By Alton Chiu
Melvin Johnson’s unconventional alternative to the M1 Garand did not see widespread use, but its innovative features were incorporated into Eugene Stoner’s AR-10/15 series rifle.
The Model 1941 Johnson Rifle is unique in many ways. It utilizes a short recoil mechanism whilst contemporaries are gas operated (short-stroke piston of the SVT-40, long-stroke piston of the M1 Garand, or direct impingement of the Ag m/42 Ljungman). It also uses a multi-lug rotating bolt that is part of the bolt group. Unlike other rifles which disassemble into the proverbial lock, stock, and barrel, it disassembles into upper and lower halves. This article delves into the technical details of the rifle, and how the innovations were adapted into Eugene Stoner’s AR-10/15, which will henceforth be treat as the same design for brevity.
The gestation period for the M1 Garand was not swift and smooth. John Garand started development with his Model 1921, with his T1E1 being ordered for tests in 1929 and production first delivered in 1937. These early “gas-trap” rifles have a chamber in front of the barrel to trap some of the pressure for use by the operating rod, similar to the muzzle booster of the MG42 and Vickers machine gun. Deficiencies in this system led to changes where gas pressure is tapped via a hole drilled in the barrel. In the midst of these challenges, Melvin Johnson set about to design an alternative with the prototype being completed in August 1936.
The Army Ordnance Board trials in December 1939 found the Johnson rifle unsuitable for service as it would not reliably function with the bayonet attached and the magazine too delicate. In contrast, the Marine Corp trials of May 1940 concluded the Johnson rifle to be superior to the M1 Garand in accuracy and potential efficiency; however, further tests in November 1940 found the Garand to only just edge out the Johnson. The Johnson rifle was officially turned down in favor of the M1 Garand which was already in full production by then.
Despite the setback, Melvin Johnson captured a contract with the Netherlands Purchasing Commission for use in the Dutch East Indies. These rifles were fortuitously chambered in 30-06 instead of the Dutch standard 7.92x57mm. As the Japanese invasion prevented the rifles from seeing service with their Dutch owners, the US Marine Corp procured them for use throughout the Pacific campaign. Notably, USMC Captain Robert Dunlap was awarded the Medal of Honor while thus armed.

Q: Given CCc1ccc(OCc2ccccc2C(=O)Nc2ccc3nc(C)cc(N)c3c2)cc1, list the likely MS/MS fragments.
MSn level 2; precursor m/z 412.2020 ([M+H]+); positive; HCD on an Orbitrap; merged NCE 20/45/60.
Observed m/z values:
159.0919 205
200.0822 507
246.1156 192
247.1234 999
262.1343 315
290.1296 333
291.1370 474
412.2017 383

Post WW2, Argentina expressed interest but the resulting M1947 auto carbine never went into production and Johnson’s company was absorbed into Winchester Repeating Arms Company. Around the time of the AR-10/15 development, Johnson worked at ArmaLite as a consultant.
The Johnson rifle utilizes a short recoil action like that in the Browning A5 shotgun where the recoil force, instead of the expanding gas, is harnessed to cycle the action. As the projectile travels down the barrel, the recoil pushes the bolt group and the barrel rearward, compressing the barrel recoil spring and the main spring. The operation is illustrated below. From the Military Handbook of the Johnson Semi-Automatic Rifle published by the Johnson Automatic Trust, when the projectile is at the muzzle, the barrel recoils about 0.0156-inch (Step 1). As the projectile leaves the muzzle, the muzzle blast becomes “the primary operating force of the action”. With the projectile 2-feet from the muzzle, the pressure inside the barrel drops significantly while the barrel recoils about 0.125-inch. Here, the cam on top of the bolt engages the cam on the receiver to unlock the barrel from the bolt carrier group (Step 2). With the projectile 5-feet from the muzzle, the barrel reaches full 0.375-inch travel and the bolt fully unlocked (Step 3). As the bolt group continues further into the receiver to eject the spent case and pick up a new cartridge, the barrel returns forward under the barrel recoil spring (Step 4). Finally, the bolt chambers a new cartridge and returns to battery, ready for the cycle to start again (Step 5).